The recall of romaine lettuce sold under the Freshway and Imperial Sysco names across the US points to the need for better food safety regulations and new legislation, but it is also focusing attention on America’s strong record.
An E. coli outbreak possibly linked to tainted lettuce has reportedly sickened 19 in Ohio, New York, and Michigan, with cases reported on three college campuses. The Food and Drug Administration (FDA) is focusing investigation on lettuce grown in Arizona, according to the food safety advocacy group Safe Tables our Priority.
The outbreak – and the resulting concern about what is and isn’t safe to eat – has some focusing on the progress made in food safety, rather than on fears.
“When you consider the macro view – the amount of food we process from farms to stores to stomachs daily to over 300 million people – I am frankly amazed at the limited number of recalls and sickness,” says Greg Bonner, chair of the department of marketing and business law at the Villanova School of Business. “That is the reason why these outbreaks get so much attention when they do happen,” he says.
A lot of progress has been achieved since the last reports of salmonella and E coli in 2007, say other experts. Farm groups, agricultural collectives, transportation firms, and processing plants have implemented voluntary regulations on cleanliness.
More progress could be on the way. A House bill passed in July calls on food processors to register with the government periodically, implement food safety plans, meet FDA performance standards, and verify that the food they import complies with US law. Known as the FDA Food Safety Modernization Act, a Senate version sponsored by Senators Richard Durbin (D) of Illinois, and Tom Harkin (D) of Iowa, was passed unanimously by the Senate Health, Education, Labor, and Pensions (HELP) Committee in November. The bill was scheduled to head to the floor of the Senate this summer, but has been delayed by health-care reform and now financial reform.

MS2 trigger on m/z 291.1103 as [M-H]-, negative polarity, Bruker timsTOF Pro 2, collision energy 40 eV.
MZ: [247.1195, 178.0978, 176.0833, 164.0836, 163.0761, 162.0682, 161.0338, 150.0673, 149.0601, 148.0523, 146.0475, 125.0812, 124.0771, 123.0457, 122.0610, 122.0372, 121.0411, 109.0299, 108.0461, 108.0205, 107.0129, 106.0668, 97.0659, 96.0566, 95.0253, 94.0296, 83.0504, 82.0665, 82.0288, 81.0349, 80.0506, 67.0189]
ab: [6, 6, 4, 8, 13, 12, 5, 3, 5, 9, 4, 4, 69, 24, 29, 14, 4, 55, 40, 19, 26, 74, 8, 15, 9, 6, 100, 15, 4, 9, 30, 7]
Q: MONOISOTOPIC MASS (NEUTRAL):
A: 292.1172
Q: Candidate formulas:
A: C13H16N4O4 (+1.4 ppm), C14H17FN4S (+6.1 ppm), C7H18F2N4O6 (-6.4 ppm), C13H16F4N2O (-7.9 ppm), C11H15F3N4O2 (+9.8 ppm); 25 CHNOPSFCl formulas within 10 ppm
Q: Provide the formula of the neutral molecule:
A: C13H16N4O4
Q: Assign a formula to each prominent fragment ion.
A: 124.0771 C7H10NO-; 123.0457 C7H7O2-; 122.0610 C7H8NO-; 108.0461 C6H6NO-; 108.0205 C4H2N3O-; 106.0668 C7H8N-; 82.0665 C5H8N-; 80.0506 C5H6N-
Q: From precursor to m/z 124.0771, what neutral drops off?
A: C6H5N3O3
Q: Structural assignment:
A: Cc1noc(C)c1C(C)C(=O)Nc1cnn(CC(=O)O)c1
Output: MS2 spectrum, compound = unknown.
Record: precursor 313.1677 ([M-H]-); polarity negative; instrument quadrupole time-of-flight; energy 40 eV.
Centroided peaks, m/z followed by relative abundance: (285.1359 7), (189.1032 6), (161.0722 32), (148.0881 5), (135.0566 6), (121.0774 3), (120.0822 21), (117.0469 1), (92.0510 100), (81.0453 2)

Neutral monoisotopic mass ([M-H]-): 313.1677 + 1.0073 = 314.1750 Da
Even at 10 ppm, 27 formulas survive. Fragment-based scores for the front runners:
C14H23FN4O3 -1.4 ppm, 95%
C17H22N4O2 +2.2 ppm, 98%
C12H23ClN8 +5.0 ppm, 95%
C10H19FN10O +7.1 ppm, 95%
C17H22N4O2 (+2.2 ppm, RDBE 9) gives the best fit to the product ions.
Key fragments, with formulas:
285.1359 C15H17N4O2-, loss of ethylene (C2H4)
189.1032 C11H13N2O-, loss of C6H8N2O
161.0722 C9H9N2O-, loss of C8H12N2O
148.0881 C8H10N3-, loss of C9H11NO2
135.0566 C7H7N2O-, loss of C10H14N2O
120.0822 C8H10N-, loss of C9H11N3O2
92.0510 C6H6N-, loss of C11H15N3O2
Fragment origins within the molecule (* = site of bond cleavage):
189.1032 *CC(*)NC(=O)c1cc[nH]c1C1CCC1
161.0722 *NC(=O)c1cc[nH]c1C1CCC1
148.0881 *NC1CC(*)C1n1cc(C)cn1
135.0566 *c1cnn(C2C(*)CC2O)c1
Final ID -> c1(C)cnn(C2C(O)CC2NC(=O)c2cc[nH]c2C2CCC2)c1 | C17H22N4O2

The bill “is just the nudge that is needed,” says Caroline Smith DeWaal, Food and Safety Director for the Center For Science in the Public Interest. "It gives [the] FDA needed new authorities to manage food safety from farm to table, through improved standards and more frequent inspections,” she says.
Under the current system, food manufacturing facilities might only receive visits from an FDA inspector once every five or 10 years. The House and Senate bills also give the FDA authority to issue mandatory recalls of contaminated foods.
Another notch of progress came in 2007 when California farmers created the California Leafy Green Products Handler Marketing Agreement (LGMA). Over 100 produce handlers, representing approximately 99 percent of the volume of California leafy greens, are LGMA members. LGMA monitors compliance with accepted food safety practices through mandatory government audits. Because of the program, California leafy greens are now grown under a unique system that has become a model for growers in other states.
“There is now a program underway based on the California model to create a national leafy green association,” says Dave Kranz, spokesman for the California Farm Bureau Federation. “As in California, this will help on two fronts. One is to insure that farmers and processors adhere to the standards for leafy green crops,” says Mr. Kranz. The other is focused on research and “gathering new information to hone the regulations and make them as effective as they can be.”
This week’s recall also sends an important message that no matter how many new regulations mandating inspections come out, no system can achieve 100 percent perfection, food safety experts say.
“No system can exhaustively inspect the food chain from farm to dinner table,” says Manual Cunha Jr., President of the Nisei Farmers League. “Everyone seems to think these contaminants occurred in the field because of animals or unclean farm workers,” he says. “No one seems to want to look at conveyor belts and check out counters in grocery stores, which handle meat and chicken as well as vegetables.”
Mr. Cunha points out that farm fields can't be fenced in solidly enough to keep out mice or birds, and the alternative – using greenhouses for everything – would be prohibitively expensive.
Some would tell consumers that simply switching to local foods is the solution to quality and safety concerns. But that isn’t enough, experts say. “Consumer confidence in food safety is falling, but consumer diligence with food safety practice is declining as well,” says Nancy Childs, a professor of food marketing at Saint Joseph's University in Philadelphia. “Turning to local food as a solution is to not understand the sources of contamination and the need to cleanse all food.”